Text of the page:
Ted was Churchill’s top secret Boy Scout
A BOY hero from Highworth is being mourned by historians of Churchill’s secret war.
Ted Jefferies, who died recently, was a 13-year-old Scout when he began working as a messenger for the Auxiliary Units in 1940.
Other boys his age carried penknives, but Ted carried an assassin’s blade, and his role was so vital that new wheels for his roller-skates were obtained from the US when the old ones wore out.
The Auxiliary Units, based at nearby Coleshill House, were schooled in sabotage and assassination and planned as Britain’s resistance in the event of Nazi invasion.
Their history is traced and celebrated by the Coleshill Auxiliary Research Team, which has paid tribute to Ted.
CART spokesman Andrew Chatterton said: “Such was the secrecy surrounding the units and Coleshill that much of the communication that took place could not be done by the usual methods, and so physical notes had to be passed between HQ and various locations in the local area.
“Ted was recruited as a secret messenger for the Auxiliaries. Too young to sign the Official Secrets Act, he had to give the Scouts’ oath as he was sworn to secrecy.
“As a local Boy Scout it was hoped that in the event of an invasion he was unlikely to attract the unwanted suspicions of the Germans, but his uniform would mean that he was easily identifiable by those who trained at Coleshill.”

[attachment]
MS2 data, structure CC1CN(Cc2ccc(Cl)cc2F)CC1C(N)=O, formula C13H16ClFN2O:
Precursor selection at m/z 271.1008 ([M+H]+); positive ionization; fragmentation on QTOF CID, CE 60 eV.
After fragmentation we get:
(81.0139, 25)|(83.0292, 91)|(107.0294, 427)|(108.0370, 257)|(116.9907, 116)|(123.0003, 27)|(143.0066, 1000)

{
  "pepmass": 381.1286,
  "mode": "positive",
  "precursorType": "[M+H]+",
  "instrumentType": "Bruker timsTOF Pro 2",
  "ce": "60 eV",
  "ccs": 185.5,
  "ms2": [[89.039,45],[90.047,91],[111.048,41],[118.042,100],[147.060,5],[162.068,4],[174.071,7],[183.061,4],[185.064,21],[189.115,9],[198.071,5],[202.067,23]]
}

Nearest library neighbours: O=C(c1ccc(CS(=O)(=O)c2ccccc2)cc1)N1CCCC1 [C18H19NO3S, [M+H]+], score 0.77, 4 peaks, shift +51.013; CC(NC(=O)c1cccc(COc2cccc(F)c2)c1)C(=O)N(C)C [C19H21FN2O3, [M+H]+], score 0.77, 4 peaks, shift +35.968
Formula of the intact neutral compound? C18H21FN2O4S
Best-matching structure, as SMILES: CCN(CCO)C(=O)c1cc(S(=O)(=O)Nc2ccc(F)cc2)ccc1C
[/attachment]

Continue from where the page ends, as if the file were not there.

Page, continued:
There were other things which marked him out to people who knew Coleshill’s secrets. Mr Chatterton added: “One was a knife with a deer antler handle that hung on his Scout belt. The knife itself was not all it seemed, as under the deer antler handle was not a run of the mill knife, but a Fairbairn Sykes fighting knife – the chosen fighting knife of the Auxiliary Units.
“Obviously not yet driving, getting around the countryside quickly was a challenge.
“A bike was out of the question because of war shortages, so Ted’s favourite method of transport was his roller-skates.
“With so much travelling, the wheels soon got worn out. Such was the importance of his role and his method of transport that GHQ even obtained a new set from the US so that he could continue his essential duties.”
Ted with one of his sons in 1951
Ted didn’t speak of his Coleshill exploits until well into old age. A few years after the war he was called up into the RAF and acted as a courier for former Prime Minister Winston Churchill, who remained a major figure in world affairs despite of losing the 1945 General Election.
Ted serviced and delivered the primitive wire ‘tape’ recorders used in post-war negotiations.
In civilian life he joined the Railway Works in Swindon. He married Elizabeth Cox in 1949 and they were together until her death last year.
The couple had three sons and eight grandchildren.
A tribute to Ted, including video footage and his own account of a training mission, can be found on the CART website – coleshillhouse.com Ted revealed that there was a fellow messenger in Highworth, a school friend whose name he recalled as Grace Eeies. The CART team hopes to learn more about her.